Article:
The new Republican majority in the House of Representatives possesses a short window to maintain the support and good will of both independent voters and the grassroots Tea Party movement. In fact, they have one budget cycle — from now until autumn — to act.
Polls show that by a margin of 55-40 percent, self-described independents strongly supported Republican House candidates last November. Meanwhile Tea Party activists provided the organizational muscle and passion that catapulted many Republicans across the finish line. Both groups supported GOP candidates not because of, but often in spite of, the Republican Party’s recent dismal record of big spending, wasteful bureaucracy and pork-barrel earmarks.
Now expectations are high. Both independent voters and Tea Party activists expect House Republicans to spur job creation by dramatically cutting government spending and the deficit while bringing genuine reform that gets rid of government red tape and bureaucracy.
If House Republicans settle for a timid “we trimmed a little here and there and slowed down the rate at which we’re going bankrupt because it was the best we could do” approach, they will find themselves discredited and out of power — for a generation. They will invite a third party threat from the right which in my view would be disastrous to both our free market values and the Republican Party.
The advice for House Republicans is simple: be bold. Immediately cut between $500 billion and $1 trillion in federal spending while passing long-term structural budget reforms.
Save billions and give states the flexibility to fix their own budgets by cutting spending for Medicaid and the other 100-plus means-tested federal welfare programs and block-granting them to the states to accomplish program objectives with no strings attached. That’s the successful welfare reform model from the 1990s that rewarded innovation and saved money while still helping folks truly in need.
Cut defense spending — carefully and smartly — by examining the usefulness of each of the more than 700 foreign military bases and every major weapons system. Too often politicians in Congress decide to “save” a weapons program for pork-barrel reasons in their district even though our military experts tell us we do not need certain programs.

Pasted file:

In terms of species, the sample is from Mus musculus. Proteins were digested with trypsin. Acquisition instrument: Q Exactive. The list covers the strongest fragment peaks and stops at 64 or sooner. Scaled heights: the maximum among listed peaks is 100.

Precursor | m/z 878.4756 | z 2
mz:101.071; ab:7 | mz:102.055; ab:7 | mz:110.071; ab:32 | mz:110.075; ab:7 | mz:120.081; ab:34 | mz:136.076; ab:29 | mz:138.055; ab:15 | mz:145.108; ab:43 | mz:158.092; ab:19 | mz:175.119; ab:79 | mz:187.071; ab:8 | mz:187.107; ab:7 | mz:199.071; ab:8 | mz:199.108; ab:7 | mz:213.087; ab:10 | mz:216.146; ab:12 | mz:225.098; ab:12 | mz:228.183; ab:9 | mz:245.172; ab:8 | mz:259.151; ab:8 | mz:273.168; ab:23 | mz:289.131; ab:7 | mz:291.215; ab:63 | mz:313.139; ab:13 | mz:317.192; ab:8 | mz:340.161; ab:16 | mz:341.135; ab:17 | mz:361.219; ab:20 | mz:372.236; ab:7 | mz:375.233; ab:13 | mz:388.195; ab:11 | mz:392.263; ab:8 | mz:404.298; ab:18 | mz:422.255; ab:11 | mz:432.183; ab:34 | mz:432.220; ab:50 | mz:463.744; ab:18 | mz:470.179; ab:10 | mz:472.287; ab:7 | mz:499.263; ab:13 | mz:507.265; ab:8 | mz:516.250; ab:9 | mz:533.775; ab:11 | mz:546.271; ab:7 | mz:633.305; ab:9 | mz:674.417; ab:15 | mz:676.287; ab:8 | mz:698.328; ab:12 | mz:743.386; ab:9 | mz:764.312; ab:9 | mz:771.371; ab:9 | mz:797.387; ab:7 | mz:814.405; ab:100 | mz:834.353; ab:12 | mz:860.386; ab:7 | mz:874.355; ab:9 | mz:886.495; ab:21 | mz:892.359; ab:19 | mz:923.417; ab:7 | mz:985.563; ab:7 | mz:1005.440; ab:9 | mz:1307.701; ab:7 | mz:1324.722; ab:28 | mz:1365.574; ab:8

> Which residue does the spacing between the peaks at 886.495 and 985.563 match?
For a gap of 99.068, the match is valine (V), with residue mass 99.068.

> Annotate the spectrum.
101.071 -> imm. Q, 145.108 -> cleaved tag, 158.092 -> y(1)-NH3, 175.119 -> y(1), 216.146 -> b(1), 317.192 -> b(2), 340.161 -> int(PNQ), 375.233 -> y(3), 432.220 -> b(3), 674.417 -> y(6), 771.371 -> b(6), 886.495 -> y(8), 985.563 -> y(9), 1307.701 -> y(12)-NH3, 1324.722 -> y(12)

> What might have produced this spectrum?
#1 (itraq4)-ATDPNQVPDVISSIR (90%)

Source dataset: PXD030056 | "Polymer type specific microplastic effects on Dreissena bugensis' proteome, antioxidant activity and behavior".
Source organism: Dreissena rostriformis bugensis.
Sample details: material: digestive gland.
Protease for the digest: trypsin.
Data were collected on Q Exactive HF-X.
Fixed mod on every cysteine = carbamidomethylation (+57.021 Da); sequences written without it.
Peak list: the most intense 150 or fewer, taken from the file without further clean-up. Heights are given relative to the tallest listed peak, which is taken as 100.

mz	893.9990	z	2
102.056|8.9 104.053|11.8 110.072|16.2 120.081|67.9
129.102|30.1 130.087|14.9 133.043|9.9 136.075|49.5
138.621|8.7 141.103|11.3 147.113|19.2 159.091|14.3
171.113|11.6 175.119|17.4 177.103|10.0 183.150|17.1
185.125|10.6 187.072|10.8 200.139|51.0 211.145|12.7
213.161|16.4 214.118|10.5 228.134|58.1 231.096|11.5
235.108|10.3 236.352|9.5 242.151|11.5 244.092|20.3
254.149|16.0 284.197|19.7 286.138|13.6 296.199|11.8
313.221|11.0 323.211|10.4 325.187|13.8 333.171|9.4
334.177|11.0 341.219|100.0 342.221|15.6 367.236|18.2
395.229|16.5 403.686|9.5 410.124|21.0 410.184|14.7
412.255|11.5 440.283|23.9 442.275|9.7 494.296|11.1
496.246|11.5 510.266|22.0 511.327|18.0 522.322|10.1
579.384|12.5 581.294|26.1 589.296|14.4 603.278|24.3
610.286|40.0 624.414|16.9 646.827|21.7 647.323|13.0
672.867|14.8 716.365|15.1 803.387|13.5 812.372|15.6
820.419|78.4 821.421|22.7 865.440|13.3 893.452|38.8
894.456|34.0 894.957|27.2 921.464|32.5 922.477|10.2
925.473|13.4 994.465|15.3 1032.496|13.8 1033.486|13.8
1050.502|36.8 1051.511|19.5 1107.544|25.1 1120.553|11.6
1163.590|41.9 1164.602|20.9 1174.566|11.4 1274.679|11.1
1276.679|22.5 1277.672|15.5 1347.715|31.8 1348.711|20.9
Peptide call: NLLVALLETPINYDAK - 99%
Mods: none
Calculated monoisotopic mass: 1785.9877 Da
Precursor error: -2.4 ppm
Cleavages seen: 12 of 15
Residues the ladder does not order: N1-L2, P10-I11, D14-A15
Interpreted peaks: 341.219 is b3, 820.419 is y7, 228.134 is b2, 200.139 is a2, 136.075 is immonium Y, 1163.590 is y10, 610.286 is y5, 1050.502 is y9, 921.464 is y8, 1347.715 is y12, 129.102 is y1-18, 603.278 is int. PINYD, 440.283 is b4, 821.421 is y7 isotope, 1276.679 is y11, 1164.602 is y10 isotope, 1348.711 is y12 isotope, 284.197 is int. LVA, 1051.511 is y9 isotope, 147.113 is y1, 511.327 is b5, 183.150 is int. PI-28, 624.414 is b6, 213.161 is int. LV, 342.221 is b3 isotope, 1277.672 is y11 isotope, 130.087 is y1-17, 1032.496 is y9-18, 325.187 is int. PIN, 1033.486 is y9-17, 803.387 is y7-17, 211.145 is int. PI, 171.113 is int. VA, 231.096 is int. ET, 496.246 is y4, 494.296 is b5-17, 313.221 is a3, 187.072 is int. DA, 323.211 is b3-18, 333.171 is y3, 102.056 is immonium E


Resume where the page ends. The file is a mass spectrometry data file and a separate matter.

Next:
End the unfair “defined benefits” pensions for federal employees and make their retirement plans just like the vast majority of Americans have in the private sector. For years these costly pension plans were justified because government salaries were supposedly lower than private-sector salaries. According to an exhaustive USA Today study of Bureau of Labor Statistics data, not only does the average federal employee make $123,049 a year, but federal employees make almost twice as much as private-sector workers who do comparable work.
Use attrition and consolidation of duplicative federal agencies and boards to trim the size of the federal workforce, which hovers at an astounding 2.15 million, not including the military. The House Republican Study Committee has just proposed a 15 percent cut using just this technique. As Senator Tom Coburn points out, job training is important but it’s wasteful for the federal government to have at least nine different agencies doing it. Families and small businesses in the private sector have had to make tough choices in recent years to survive. It’s time for government agencies to do the same thing.
Pass a balanced budget amendment in the House like the one Virginia Republican Bob Goodlatte has championed for years now. Every state, except Vermont, has a balanced budget requirement and it works — not perfectly, but as a tool for fiscal sanity, it points us in the right direction.